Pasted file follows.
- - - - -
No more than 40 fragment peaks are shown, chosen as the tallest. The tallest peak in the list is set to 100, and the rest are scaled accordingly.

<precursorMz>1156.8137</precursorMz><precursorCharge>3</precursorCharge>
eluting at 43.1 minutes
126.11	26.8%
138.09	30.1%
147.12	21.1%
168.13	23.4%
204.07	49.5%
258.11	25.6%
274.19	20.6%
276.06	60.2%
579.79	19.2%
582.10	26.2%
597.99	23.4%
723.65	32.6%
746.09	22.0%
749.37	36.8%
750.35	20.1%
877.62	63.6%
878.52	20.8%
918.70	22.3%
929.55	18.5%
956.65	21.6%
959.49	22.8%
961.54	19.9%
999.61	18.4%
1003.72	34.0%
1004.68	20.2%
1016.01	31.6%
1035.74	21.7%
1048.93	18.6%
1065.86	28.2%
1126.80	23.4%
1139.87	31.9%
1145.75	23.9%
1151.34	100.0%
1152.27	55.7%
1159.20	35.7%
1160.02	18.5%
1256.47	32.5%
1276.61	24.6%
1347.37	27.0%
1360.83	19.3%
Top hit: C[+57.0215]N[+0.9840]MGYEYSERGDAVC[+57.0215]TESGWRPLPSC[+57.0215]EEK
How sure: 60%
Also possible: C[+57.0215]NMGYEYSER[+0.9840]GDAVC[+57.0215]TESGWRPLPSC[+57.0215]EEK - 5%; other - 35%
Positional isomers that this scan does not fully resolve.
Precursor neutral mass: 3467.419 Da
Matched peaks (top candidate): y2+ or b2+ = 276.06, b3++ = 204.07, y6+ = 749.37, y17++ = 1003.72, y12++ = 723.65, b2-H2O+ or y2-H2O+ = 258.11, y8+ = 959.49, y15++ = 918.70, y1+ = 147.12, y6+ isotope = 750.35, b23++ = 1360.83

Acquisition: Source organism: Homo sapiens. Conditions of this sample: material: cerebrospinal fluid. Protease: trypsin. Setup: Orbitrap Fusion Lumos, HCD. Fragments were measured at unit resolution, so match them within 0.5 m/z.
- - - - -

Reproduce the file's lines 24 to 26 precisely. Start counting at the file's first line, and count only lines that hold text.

959.49	22.8%
961.54	19.9%
999.61	18.4%